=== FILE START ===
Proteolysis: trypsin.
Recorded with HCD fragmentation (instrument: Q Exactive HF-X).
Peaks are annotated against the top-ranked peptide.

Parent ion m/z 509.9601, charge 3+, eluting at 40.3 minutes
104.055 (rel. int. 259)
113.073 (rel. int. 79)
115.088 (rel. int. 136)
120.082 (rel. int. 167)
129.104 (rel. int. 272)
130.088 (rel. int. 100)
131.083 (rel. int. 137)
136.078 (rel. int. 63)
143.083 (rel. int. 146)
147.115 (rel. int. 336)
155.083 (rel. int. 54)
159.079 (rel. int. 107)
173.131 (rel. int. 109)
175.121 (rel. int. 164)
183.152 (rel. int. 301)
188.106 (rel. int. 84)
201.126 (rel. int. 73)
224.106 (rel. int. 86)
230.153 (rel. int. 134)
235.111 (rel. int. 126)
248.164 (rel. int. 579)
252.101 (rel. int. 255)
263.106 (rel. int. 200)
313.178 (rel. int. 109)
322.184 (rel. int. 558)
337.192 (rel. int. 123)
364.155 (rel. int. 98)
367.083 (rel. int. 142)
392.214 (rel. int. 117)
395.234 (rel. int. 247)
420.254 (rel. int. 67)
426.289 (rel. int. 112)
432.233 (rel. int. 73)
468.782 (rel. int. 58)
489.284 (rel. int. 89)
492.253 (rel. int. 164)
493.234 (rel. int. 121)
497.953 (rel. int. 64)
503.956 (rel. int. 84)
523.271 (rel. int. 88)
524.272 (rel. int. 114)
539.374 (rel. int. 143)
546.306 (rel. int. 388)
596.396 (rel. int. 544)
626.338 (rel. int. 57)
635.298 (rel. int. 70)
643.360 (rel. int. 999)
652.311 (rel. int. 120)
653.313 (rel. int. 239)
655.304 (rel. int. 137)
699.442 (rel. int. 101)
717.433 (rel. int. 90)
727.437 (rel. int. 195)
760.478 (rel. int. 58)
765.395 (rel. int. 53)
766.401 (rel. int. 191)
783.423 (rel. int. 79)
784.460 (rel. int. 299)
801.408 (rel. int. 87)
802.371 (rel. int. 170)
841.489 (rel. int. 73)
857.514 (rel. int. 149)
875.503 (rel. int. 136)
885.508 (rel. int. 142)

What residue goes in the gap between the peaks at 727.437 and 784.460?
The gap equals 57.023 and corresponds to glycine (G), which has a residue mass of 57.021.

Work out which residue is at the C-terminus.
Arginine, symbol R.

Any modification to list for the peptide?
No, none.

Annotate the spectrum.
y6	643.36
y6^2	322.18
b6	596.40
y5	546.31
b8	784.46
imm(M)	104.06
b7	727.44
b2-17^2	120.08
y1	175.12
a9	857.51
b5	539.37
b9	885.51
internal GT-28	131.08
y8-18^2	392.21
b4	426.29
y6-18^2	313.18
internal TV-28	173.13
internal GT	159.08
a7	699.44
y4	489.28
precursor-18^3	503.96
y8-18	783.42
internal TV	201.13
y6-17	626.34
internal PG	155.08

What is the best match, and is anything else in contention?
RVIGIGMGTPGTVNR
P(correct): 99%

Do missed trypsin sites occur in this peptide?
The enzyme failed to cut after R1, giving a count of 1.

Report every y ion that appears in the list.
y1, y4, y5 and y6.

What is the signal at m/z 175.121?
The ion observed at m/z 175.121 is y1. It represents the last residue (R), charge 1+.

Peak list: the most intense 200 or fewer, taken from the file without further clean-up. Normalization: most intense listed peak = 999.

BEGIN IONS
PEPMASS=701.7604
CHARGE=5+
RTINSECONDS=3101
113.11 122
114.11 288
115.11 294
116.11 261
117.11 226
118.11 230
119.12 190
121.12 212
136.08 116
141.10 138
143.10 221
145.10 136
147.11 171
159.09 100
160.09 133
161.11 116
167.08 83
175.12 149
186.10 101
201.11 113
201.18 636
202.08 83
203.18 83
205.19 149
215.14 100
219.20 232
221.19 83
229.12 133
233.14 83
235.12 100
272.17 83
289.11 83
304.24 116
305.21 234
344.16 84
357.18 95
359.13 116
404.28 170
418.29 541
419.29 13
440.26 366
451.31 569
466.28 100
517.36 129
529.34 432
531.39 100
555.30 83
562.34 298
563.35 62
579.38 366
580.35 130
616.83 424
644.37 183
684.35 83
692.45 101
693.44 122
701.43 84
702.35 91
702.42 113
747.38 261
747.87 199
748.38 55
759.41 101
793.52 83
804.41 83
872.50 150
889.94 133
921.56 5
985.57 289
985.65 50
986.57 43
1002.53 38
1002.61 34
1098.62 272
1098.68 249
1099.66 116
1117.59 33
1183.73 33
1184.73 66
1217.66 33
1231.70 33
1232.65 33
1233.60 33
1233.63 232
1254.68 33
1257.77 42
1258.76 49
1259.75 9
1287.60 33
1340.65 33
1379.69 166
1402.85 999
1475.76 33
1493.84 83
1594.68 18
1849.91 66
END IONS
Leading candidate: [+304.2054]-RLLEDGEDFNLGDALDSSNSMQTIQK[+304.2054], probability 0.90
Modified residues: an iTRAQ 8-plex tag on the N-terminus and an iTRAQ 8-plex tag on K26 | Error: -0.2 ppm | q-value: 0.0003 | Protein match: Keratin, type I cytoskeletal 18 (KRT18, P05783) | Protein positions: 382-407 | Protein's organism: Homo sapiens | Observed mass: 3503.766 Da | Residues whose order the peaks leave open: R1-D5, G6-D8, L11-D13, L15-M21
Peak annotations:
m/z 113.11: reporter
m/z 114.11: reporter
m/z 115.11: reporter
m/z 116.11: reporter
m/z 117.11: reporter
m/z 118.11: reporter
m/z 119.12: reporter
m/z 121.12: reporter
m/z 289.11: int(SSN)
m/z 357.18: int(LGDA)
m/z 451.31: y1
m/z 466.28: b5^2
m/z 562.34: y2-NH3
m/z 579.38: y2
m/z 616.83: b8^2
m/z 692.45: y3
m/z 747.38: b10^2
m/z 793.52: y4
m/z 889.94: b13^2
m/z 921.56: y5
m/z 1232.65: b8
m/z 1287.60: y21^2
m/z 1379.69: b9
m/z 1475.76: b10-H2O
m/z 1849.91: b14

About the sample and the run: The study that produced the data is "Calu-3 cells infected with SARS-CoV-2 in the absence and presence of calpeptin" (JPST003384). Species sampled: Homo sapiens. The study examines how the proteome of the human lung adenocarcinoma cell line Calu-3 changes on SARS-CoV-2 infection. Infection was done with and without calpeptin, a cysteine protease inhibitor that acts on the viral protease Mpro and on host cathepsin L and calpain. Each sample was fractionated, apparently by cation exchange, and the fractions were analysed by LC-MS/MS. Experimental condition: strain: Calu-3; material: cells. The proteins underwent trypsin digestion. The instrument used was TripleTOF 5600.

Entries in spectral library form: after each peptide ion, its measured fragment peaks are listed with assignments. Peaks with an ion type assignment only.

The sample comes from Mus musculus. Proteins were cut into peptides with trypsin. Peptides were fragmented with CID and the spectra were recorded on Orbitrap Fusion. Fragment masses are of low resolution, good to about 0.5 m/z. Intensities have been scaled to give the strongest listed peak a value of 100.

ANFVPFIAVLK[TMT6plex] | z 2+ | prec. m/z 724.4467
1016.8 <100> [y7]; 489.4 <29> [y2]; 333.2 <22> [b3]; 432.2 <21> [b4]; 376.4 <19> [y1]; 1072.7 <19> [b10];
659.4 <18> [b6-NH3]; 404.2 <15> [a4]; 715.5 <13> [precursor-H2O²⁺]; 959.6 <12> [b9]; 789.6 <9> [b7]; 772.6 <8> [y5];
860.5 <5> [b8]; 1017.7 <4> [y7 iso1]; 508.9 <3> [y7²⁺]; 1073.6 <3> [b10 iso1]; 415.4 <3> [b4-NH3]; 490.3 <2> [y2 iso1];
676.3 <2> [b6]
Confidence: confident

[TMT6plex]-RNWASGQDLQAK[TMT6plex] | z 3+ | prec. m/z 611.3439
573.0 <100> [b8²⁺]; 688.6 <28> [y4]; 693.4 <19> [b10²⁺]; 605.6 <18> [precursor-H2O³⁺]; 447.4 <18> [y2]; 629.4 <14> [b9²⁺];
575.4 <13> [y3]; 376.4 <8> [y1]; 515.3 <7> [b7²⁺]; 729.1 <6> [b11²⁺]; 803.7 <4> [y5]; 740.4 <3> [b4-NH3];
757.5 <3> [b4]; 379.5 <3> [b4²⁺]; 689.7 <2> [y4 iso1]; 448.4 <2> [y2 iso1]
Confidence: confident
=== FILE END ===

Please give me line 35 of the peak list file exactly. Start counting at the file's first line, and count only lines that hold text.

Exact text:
420.254 (rel. int. 67)